The more you know in terms of how to convey subtle nuances, the more successful you get in communication and the better you manage various life situations.
Therefore, I’d like to bring up another topic, which falls under the generous functional-semantic category of Modality.
The topic is very vast and I will gradually cover it over time; today I will only offer an insight into the grammatical ways of expressing modality, with a focus on modal and semi-modal auxiliary verbs.
- What is Modality?
Modality is a feature of language which allows the speaker to convey his degree of commitment or attitude towards the information in his utterance (believability, desirability, obligatoriness, reality), as well as his general intent.
Modality expresses various types of relations between the utterance and reality, as well as different types of subjective evaluation of the information within the utterance.
It can be conveyed by both grammatical and lexical means.
- Grammatical ways of expressing modality
- Verbal Morphology (Grammatical Mood or Mode)
Mood is a grammatical feature of verbs, which allows the speaker to express his attitude towards what is expressed in the utterance.
Types of Moods
Realis Moods (Indicative = the mode of reality, used for factual statements and positive beliefs) are the set of moods indicating that something IS a statement of fact.
Irrealis Moods (Subjunctive, Conditional, Optative, Imperative, Jussive, Potential, Hypothetical, Inferential) are the category of moods indicating that something (an action, an event, a situation) is not known to have happened as the speaker is talking.
Within the rather ambiguous Others category, which includes the Interrogative I will shed light upon the Deontic Mood and, or rather versus, the Epistemic Mood.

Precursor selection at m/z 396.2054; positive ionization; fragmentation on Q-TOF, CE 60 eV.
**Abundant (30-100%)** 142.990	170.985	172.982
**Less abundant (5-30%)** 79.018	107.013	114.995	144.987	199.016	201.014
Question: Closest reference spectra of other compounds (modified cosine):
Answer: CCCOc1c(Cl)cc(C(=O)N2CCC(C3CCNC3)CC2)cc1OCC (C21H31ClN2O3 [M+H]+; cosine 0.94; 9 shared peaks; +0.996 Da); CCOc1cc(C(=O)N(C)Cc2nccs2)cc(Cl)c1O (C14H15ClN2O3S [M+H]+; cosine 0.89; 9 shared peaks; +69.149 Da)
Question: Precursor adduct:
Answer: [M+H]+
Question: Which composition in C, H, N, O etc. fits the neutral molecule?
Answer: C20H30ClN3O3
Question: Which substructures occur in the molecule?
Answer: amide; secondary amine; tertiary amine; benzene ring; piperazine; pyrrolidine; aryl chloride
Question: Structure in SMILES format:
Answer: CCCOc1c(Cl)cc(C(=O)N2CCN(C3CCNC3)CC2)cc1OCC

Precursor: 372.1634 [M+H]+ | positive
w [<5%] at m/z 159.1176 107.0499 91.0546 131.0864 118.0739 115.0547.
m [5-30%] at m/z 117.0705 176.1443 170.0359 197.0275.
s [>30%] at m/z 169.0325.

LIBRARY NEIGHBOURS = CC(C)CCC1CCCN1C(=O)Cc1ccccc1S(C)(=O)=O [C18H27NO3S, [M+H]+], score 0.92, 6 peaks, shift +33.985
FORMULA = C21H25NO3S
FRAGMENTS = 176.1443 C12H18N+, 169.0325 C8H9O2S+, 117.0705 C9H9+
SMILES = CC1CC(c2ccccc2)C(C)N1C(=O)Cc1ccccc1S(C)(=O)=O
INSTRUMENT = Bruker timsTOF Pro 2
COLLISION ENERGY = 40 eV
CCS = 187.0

Deontic Mood versus Epistemic Mood
Each modal can have two different types of meaning, namely deontic (intrinsic) or epistemic (extrinsic).
Deontic (intrinsic) modality refers to actions, situations, events which agents directly control (permission, obligation, volition or intention). In varying degrees of obligation, it suggests how to improve the state of affairs, according to the speaker’s standards, expectations, desires and so forth.
You must finish your homework if you want to go out and play. (obligation)
Epistemic (extrinsic) modality refers to the logical status of events or states (assessments of likelihood – possibility, necessity or prediction) or, in other words, to the speaker’s evaluation of, (degree of) confidence in the knowledge of a proposition.
You must have thought that you needed so many resources and time. (necessity)
- Modals and Semi-modals
Core or central modal verbs: can, could, may, might, shall, should, will, would, must
- They cannot co-occur (with one another);
- They are invariant forms which take the role of auxiliary;
- They are not formally marked for tense, but they can be used to make time distinctions;
- will, shall, be going to can be employed to refer to future time;
- Except for must, they can be grouped into meaning-related pairs referring to past versus non-past time;
I dare say we can overcome all obstacles in the pursuit of our goal.
In early childhood, I thought I could become whatever I wanted. Now, with increased focus and realism, I still think I can succeed in attaining the goal of my life.
- They precede the negative particle not;
- They precede the subject in yes – no questions;
- In the verb phrase, they are followed by a bare infinitive verb.
Marginal auxiliary verbs: dare (to), need (to), ought to, used to
- They behave similarly to modals (when forming negation and in yes – no question inversion);
- Nevertheless, such constructions are quite rare and are mostly used in British English.
Semi(quasi)-modals or periphrastic modals (fixed idiomatic phases with equivalent functions to those of the modals): (had) better, have (got) to, be going, be supposed to
- Unlike the core modals, they can be marked for tense and person, and can occur as non-finite forms. Furthermore, they can occur with another core modal or semi-modal.
In addition, there are other fixed expressions with similar meaning to those of the modals: be able to, be likely to, be obliged to, be willing to, want to
- Unlike the other semi-modals, their component parts contribute each to the complete, general meaning of the phrase.
- Provisional Conclusion
I hope you find our educational journeys both enjoyable and useful.
So, you’re kindly welcome to embark on our virtual ship towards open, vast and fascinating horizons!